The star guard was entering the final year of a $100 million, three-year deal. But now he’ll bypass free agency next summer, and the short-term deal helps the Raptors keep the flexibility many teams will want going into what’s likely to be a massive free-agent summer of 2021.
Lowry is entering his 14th NBA season and his eighth with the Raptors, making him the longest-tenured player on the roster. He’s been an All-Star the last five seasons. He averaged 14.2 points and a career-best 8.7 assists last season while helping Toronto win its first NBA title.
Lowry said last month that winning one championship has whetted his appetite for another.
“I’m motivated even more than ever now,” he said. “When you get a taste of it, you always want it.”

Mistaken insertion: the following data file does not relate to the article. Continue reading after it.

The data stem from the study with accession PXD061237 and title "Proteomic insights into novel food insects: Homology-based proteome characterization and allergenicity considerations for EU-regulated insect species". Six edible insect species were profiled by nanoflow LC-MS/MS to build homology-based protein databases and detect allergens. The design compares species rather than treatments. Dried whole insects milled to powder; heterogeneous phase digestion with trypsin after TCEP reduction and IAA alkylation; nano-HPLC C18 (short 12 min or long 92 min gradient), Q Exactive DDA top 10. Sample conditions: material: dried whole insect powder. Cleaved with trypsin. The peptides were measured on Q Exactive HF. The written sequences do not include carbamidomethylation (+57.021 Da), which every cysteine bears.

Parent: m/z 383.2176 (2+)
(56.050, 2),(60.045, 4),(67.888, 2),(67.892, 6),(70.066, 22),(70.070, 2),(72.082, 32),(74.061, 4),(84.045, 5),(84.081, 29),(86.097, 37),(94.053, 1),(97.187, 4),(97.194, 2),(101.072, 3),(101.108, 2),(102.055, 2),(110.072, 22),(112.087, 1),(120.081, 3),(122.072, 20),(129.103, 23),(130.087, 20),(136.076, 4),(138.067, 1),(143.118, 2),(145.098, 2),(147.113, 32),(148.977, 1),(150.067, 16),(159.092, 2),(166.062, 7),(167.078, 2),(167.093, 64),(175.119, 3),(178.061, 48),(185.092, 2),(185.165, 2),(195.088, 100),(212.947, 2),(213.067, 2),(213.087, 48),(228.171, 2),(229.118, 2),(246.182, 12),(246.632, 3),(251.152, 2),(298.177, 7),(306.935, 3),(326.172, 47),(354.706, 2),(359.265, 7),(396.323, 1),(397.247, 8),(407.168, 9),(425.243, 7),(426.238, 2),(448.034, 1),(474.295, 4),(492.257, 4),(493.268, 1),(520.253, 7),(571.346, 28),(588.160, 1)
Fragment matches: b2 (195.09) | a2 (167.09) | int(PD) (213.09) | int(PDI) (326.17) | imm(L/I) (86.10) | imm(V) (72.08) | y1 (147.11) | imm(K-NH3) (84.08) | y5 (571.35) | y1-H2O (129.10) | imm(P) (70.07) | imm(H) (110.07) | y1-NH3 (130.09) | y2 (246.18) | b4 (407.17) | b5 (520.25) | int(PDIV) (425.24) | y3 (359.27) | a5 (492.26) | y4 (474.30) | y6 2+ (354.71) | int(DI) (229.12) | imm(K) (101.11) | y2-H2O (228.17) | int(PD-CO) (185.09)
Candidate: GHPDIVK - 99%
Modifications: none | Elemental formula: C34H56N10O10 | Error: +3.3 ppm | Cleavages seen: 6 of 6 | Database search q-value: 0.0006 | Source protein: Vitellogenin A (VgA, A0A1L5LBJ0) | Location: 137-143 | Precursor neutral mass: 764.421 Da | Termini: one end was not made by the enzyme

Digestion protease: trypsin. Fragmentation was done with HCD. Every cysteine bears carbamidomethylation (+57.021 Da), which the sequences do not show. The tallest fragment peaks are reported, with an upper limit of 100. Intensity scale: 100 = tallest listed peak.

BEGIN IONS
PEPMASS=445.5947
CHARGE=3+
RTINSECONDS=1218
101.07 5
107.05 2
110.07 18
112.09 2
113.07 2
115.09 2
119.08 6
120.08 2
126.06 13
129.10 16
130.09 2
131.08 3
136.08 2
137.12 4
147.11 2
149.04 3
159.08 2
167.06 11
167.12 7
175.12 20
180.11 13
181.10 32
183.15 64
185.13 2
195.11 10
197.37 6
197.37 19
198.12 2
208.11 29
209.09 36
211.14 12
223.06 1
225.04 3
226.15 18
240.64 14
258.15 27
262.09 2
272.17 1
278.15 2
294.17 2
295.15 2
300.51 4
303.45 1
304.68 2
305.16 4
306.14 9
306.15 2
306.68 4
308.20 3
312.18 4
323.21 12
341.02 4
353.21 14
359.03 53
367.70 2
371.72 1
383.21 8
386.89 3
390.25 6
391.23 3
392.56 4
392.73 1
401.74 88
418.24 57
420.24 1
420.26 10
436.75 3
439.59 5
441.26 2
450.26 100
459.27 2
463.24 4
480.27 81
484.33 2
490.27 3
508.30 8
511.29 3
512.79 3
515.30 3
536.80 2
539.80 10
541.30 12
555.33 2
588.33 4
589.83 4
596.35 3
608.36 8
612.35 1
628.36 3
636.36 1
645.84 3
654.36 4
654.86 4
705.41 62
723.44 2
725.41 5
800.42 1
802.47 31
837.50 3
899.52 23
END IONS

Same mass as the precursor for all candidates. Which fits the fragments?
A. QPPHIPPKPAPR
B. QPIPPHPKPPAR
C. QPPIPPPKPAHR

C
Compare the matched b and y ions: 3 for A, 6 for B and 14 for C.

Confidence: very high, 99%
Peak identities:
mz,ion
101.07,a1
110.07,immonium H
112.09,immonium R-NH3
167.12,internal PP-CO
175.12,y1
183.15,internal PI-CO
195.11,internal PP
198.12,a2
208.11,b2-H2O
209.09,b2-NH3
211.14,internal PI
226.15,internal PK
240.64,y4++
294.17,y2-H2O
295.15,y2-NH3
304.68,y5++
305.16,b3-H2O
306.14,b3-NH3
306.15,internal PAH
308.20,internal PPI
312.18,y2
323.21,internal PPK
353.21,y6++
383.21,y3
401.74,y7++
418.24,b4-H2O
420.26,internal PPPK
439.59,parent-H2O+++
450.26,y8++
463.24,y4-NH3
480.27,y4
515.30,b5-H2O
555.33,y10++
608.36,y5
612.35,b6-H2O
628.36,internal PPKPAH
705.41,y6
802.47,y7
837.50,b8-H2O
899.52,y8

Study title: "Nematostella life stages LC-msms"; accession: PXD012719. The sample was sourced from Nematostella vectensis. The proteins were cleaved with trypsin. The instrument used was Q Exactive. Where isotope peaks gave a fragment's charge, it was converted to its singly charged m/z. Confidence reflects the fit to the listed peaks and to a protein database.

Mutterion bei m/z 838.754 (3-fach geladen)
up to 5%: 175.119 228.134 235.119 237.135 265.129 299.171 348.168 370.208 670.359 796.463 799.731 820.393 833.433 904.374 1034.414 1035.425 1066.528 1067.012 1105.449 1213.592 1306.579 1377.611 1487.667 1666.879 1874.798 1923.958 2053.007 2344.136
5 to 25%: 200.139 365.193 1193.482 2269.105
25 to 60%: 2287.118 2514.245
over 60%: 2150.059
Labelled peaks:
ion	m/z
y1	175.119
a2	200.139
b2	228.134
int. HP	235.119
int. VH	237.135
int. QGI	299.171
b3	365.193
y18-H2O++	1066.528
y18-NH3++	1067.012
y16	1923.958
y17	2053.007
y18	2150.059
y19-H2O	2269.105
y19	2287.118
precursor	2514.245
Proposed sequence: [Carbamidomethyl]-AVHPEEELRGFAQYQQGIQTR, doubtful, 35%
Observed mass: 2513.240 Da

He has been gratified by the Raptors‘ success.
“I’ve been through the ups and downs,” he said. “I was able to help bring a championship here, from the time when they were talking about tanking for certain players. I’m not saying I’m the sole reason but I feel like I have a big part of it.”
Lowry has been dealing with the aftereffects of offseason thumb surgery. It kept him from playing for USA Basketball at this summer’s World Cup, and he isn’t playing in the Raptors‘ preseason games this week in Japan against Houston.
“I’m going to slow-roll it and make sure I’m fully ready to go when it’s time to go,” Lowry said.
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